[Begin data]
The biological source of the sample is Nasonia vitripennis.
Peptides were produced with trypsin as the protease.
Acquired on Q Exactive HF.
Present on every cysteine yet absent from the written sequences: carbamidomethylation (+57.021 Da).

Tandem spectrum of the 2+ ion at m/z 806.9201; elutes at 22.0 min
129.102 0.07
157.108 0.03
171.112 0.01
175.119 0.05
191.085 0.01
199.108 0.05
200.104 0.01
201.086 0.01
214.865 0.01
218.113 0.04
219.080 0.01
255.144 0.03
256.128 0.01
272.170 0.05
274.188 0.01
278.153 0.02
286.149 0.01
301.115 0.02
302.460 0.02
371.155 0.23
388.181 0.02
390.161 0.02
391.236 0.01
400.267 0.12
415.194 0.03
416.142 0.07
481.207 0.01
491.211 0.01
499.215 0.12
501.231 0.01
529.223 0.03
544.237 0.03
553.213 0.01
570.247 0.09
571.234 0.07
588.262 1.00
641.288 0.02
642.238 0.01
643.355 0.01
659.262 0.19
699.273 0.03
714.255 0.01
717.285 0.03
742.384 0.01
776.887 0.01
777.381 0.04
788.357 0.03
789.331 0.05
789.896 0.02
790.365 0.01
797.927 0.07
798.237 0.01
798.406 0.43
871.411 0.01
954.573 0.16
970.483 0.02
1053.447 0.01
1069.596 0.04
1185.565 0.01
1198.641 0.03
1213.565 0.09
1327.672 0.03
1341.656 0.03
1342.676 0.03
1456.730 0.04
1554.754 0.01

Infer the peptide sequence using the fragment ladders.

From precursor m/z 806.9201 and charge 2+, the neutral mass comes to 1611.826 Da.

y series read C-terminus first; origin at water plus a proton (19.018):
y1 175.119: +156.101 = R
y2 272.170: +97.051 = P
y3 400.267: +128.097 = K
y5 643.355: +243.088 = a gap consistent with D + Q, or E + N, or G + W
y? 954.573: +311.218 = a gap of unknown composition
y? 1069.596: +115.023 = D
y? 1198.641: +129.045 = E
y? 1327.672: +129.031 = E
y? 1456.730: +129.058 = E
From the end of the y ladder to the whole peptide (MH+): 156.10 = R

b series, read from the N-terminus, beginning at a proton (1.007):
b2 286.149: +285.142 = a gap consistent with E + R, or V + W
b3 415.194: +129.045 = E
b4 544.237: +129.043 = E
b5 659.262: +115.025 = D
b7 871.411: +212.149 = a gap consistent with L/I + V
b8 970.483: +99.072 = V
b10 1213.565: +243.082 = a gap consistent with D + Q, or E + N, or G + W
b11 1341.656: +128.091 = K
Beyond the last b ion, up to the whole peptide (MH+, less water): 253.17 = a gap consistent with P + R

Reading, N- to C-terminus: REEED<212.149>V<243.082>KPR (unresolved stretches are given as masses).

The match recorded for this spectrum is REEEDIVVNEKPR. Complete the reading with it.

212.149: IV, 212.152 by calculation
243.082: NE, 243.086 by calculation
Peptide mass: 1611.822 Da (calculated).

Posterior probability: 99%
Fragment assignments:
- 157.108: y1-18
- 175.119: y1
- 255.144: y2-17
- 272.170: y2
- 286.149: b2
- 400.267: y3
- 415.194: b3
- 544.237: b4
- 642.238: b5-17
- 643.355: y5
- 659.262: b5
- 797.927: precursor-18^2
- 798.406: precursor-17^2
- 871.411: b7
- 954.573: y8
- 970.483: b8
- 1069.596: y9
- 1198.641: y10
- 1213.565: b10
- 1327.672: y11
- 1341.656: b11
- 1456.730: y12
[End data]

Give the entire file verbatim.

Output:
The biological source of the sample is Nasonia vitripennis.
Peptides were produced with trypsin as the protease.
Acquired on Q Exactive HF.
Present on every cysteine yet absent from the written sequences: carbamidomethylation (+57.021 Da).

Tandem spectrum of the 2+ ion at m/z 806.9201; elutes at 22.0 min
129.102 0.07
157.108 0.03
171.112 0.01
175.119 0.05
191.085 0.01
199.108 0.05
200.104 0.01
201.086 0.01
214.865 0.01
218.113 0.04
219.080 0.01
255.144 0.03
256.128 0.01
272.170 0.05
274.188 0.01
278.153 0.02
286.149 0.01
301.115 0.02
302.460 0.02
371.155 0.23
388.181 0.02
390.161 0.02
391.236 0.01
400.267 0.12
415.194 0.03
416.142 0.07
481.207 0.01
491.211 0.01
499.215 0.12
501.231 0.01
529.223 0.03
544.237 0.03
553.213 0.01
570.247 0.09
571.234 0.07
588.262 1.00
641.288 0.02
642.238 0.01
643.355 0.01
659.262 0.19
699.273 0.03
714.255 0.01
717.285 0.03
742.384 0.01
776.887 0.01
777.381 0.04
788.357 0.03
789.331 0.05
789.896 0.02
790.365 0.01
797.927 0.07
798.237 0.01
798.406 0.43
871.411 0.01
954.573 0.16
970.483 0.02
1053.447 0.01
1069.596 0.04
1185.565 0.01
1198.641 0.03
1213.565 0.09
1327.672 0.03
1341.656 0.03
1342.676 0.03
1456.730 0.04
1554.754 0.01

Infer the peptide sequence using the fragment ladders.

From precursor m/z 806.9201 and charge 2+, the neutral mass comes to 1611.826 Da.

y series read C-terminus first; origin at water plus a proton (19.018):
y1 175.119: +156.101 = R
y2 272.170: +97.051 = P
y3 400.267: +128.097 = K
y5 643.355: +243.088 = a gap consistent with D + Q, or E + N, or G + W
y? 954.573: +311.218 = a gap of unknown composition
y? 1069.596: +115.023 = D
y? 1198.641: +129.045 = E
y? 1327.672: +129.031 = E
y? 1456.730: +129.058 = E
From the end of the y ladder to the whole peptide (MH+): 156.10 = R

b series, read from the N-terminus, beginning at a proton (1.007):
b2 286.149: +285.142 = a gap consistent with E + R, or V + W
b3 415.194: +129.045 = E
b4 544.237: +129.043 = E
b5 659.262: +115.025 = D
b7 871.411: +212.149 = a gap consistent with L/I + V
b8 970.483: +99.072 = V
b10 1213.565: +243.082 = a gap consistent with D + Q, or E + N, or G + W
b11 1341.656: +128.091 = K
Beyond the last b ion, up to the whole peptide (MH+, less water): 253.17 = a gap consistent with P + R

Reading, N- to C-terminus: REEED<212.149>V<243.082>KPR (unresolved stretches are given as masses).

The match recorded for this spectrum is REEEDIVVNEKPR. Complete the reading with it.

212.149: IV, 212.152 by calculation
243.082: NE, 243.086 by calculation
Peptide mass: 1611.822 Da (calculated).

Posterior probability: 99%
Fragment assignments:
- 157.108: y1-18
- 175.119: y1
- 255.144: y2-17
- 272.170: y2
- 286.149: b2
- 400.267: y3
- 415.194: b3
- 544.237: b4
- 642.238: b5-17
- 643.355: y5
- 659.262: b5
- 797.927: precursor-18^2
- 798.406: precursor-17^2
- 871.411: b7
- 954.573: y8
- 970.483: b8
- 1069.596: y9
- 1198.641: y10
- 1213.565: b10
- 1327.672: y11
- 1341.656: b11
- 1456.730: y12